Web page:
Colin Miller

Abstract for Colin Miller, “Manifest” Destiny?: How Some Courts Have Fallaciously Come To Require A Greater Showing Of Congressional Intent For Jurisdictional Exhaustion Than They Require For Preemption Congress engages in preemption when it enacts federal legislation that supersedes any existing state and local laws in a particular field and proscribes any future state and local regulation of that field. Because preemption repeals state and local legislative authority over traditional areas of state law, courts have understandably required that preemptive legislation evince “clear and manifest” Congressional intent to supersede state and local legislation. Conversely, when Congress includes a jurisdictional exhaustion …


L'Azione Revocatoria Internazionale Fra Giurisdizione E Legge Applicabile, Valerio Sangiovanni Aug 2007

L'Azione Revocatoria Internazionale Fra Giurisdizione E Legge Applicabile, Valerio Sangiovanni

Valerio Sangiovanni

No abstract provided.


Misguided Fairness? Regulating Arbitration By Statute: Empirical Evidence Of Declining Award Finality, Michael H. Leroy Aug 2007

Misguided Fairness? Regulating Arbitration By Statute: Empirical Evidence Of Declining Award Finality, Michael H. Leroy

Michael H LeRoy

The Federal Arbitration Act (FAA) created a national policy that promotes arbitration. Congress passed this law to end judicial hostility to arbitration. So far, no one has questioned this premise. My Article shows, however, that nineteenth century courts enforced arbitrator awards, even those that failed to conform to “technicalities and niceties.” Acting on the mistaken advice that judges excessively interfere with arbitration, Congress enacted a law that transfers oversight of arbitration from the judiciary to legislatures.

This change is affecting how court reviews arbitrator awards. I collected data in 426 federal and state court rulings in employment disputes from June …


International Organizations In Us Courts: Reconsidering The Anachronism Of Absolute Immunity, Steven B. Herz Aug 2007

International Organizations In Us Courts: Reconsidering The Anachronism Of Absolute Immunity, Steven B. Herz

Steven B. Herz

No abstract provided.


License To Sue?, Lorelei Ritchie De Larena Aug 2007

License To Sue?, Lorelei Ritchie De Larena

Lorelei Ritchie de Larena

Courts, commentators and practitioners have for too long viewed intellectual property law as a discrete discipline, without putting it into the proper theoretical context of general jurisprudence. Intellectual property law cannot and must not exist on its own, outside the normative framework of overlapping legal institutions. Even within the rubric of intellectual property, courts have overlooked the potential for cross-applying relevant doctrines between patent, copyright, and trademark law. Certainly, when intellectual property disputes touch on other disciplines, such as civil procedure, contract, or tort law, courts have tended to overlook their synergies, focusing instead on only one of several important …


Foreign Plaintiffs, Forum Non Conveniens, And Consistency, Andrew R. Klein Aug 2007

Foreign Plaintiffs, Forum Non Conveniens, And Consistency, Andrew R. Klein

Andrew R Klein

Few topics inspire more debate than globalization. Yet, despite controversy, a more integrated global economy seems inevitable. As former United Nations Secretary General Kofi Annan has stated, “arguing against globalization is like arguing against the laws of gravity.”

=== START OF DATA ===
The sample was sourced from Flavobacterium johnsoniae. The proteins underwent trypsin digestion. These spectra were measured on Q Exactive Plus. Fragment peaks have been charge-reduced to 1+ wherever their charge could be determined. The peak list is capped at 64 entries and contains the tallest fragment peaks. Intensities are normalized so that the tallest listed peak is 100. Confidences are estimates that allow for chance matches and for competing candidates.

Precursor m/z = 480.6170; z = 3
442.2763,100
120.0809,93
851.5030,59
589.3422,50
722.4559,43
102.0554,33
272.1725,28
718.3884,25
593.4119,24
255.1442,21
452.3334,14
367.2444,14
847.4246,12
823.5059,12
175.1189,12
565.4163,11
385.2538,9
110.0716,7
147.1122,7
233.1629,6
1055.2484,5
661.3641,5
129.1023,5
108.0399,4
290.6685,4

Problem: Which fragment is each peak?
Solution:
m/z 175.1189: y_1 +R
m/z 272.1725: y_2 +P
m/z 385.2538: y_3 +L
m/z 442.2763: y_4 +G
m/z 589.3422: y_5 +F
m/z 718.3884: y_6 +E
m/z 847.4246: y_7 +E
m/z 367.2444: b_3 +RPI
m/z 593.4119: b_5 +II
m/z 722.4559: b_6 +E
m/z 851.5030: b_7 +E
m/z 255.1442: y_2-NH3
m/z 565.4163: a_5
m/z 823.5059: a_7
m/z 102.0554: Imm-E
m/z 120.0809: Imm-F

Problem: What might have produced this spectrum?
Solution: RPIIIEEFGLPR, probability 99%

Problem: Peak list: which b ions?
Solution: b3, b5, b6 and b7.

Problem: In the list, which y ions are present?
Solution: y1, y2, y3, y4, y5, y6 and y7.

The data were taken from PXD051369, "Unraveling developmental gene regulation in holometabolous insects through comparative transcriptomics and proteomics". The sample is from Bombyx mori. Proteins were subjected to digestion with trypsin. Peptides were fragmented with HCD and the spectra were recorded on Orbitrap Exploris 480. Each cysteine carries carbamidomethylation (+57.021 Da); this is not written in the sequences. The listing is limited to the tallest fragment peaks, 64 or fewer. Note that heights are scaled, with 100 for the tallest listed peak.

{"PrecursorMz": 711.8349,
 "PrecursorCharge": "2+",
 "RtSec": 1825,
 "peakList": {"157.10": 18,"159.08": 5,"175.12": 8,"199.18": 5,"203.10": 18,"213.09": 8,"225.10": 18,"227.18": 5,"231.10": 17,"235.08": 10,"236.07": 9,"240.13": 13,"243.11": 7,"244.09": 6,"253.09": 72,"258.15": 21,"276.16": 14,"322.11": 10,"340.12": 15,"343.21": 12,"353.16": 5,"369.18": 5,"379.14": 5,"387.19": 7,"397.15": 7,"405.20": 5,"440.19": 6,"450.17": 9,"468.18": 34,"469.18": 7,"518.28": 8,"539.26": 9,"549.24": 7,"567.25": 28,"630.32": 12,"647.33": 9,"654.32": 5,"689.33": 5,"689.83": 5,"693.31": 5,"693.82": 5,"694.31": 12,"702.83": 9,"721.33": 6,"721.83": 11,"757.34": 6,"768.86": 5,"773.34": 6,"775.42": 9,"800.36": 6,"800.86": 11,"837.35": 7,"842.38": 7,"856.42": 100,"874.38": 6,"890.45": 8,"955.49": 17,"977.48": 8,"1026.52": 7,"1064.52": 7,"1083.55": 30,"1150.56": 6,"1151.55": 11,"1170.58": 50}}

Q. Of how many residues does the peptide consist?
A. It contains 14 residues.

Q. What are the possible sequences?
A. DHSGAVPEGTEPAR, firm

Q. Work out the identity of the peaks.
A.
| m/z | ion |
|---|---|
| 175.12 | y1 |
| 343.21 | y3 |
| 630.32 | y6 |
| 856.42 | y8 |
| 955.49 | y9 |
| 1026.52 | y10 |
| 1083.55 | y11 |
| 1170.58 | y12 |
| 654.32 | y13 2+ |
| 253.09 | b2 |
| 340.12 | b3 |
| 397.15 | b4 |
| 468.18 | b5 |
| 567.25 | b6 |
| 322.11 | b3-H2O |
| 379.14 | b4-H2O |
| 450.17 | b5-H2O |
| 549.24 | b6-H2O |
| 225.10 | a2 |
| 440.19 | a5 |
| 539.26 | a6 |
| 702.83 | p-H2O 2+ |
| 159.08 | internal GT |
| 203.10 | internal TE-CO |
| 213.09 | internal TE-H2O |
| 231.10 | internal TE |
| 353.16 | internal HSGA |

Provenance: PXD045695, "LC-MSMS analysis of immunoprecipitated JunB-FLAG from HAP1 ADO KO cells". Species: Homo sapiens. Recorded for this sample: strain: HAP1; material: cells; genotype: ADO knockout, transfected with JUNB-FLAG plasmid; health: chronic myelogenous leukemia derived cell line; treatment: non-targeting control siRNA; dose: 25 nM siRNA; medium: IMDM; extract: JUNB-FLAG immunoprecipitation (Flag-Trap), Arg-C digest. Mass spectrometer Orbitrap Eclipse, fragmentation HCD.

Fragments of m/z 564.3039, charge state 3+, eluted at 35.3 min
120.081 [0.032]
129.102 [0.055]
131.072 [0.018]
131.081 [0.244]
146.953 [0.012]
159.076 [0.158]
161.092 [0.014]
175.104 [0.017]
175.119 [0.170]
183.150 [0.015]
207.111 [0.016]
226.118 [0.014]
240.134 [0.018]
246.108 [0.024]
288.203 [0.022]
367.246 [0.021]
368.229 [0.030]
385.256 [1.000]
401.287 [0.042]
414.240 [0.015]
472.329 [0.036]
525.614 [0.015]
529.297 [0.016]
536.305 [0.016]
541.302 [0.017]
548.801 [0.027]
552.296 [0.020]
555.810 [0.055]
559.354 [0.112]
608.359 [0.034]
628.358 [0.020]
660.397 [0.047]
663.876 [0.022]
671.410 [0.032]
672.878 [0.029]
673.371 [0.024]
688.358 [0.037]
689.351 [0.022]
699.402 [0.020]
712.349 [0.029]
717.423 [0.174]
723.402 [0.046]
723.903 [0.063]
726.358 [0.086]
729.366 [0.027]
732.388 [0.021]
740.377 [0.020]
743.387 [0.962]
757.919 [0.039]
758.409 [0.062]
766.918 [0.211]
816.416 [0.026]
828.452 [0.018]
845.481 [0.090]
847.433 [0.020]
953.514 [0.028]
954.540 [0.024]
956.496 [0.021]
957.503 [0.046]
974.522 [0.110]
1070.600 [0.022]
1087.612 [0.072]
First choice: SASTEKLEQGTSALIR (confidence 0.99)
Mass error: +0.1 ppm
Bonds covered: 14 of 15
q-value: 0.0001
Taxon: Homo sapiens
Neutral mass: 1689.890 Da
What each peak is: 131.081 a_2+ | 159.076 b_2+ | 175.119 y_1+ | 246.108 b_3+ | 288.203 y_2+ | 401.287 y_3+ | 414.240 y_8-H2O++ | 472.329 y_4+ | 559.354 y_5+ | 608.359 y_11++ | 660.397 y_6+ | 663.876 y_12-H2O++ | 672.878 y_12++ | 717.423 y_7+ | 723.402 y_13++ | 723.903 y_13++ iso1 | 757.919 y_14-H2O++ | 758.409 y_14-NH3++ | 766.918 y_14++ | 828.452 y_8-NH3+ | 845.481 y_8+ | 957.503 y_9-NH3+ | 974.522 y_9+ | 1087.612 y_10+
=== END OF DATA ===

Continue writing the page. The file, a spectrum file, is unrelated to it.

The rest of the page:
One consequence of globalization is an increased likelihood that a person will suffer harm caused by the conduct of an entity based outside her own country. This, in turn, can lead to a victim seeking compensation far from home. The trend is evident in the United States, where an increasing number of foreign plaintiffs are seeking relief based on events that took …


The Universal Declaration Of Human Rights At Sixty: Is It Still Right For The United States?, Tai-Heng Cheng Jul 2007

The Universal Declaration Of Human Rights At Sixty: Is It Still Right For The United States?, Tai-Heng Cheng

Tai-Heng Cheng

Many scholars and human rights advocates have hailed the Universal Declaration of Human Rights as a triumph for the human rights movement. The occasion of its sixtieth anniversary in 2008 provides pause to appraise if in fact it has been a success and whether it still is of any value to the United States. To conduct such an appraisal, this article reviewed the contemporaneous records of negotiations leading to the adoption of the Declaration by the UN General Assembly. It also reviewed the decisions of U.S. federal and state courts, the International Court of Justice, and Australian courts that have …


Jurisdictionality And Bowles V. Russell, Scott Dodson Jul 2007

Jurisdictionality And Bowles V. Russell, Scott Dodson

Scott Dodson

When is a limitation “jurisdictional,” and when is it not? Litigators encounter these questions all the time in statutory coverage issues, in time limitations, and in a host of other preconditions. They are critical, for jurisdictional limitations are not subject to waiver or equitable exceptions, may be raised at any time, and obligate courts to monitor and raise them sua sponte. In Bowles v. Russell, the Court held that the statutory time limitation for filing a notice of appeal is jurisdictional. This essay critiques Bowles, predicts some of the difficulties that it might cause, and offers a better approach.


The Lay-Up Warranty And Wilburn Boat: I.N.A. V. San Juan Excursions, Graydon S. Staring Jul 2007

The Lay-Up Warranty And Wilburn Boat: I.N.A. V. San Juan Excursions, Graydon S. Staring

Graydon S. Staring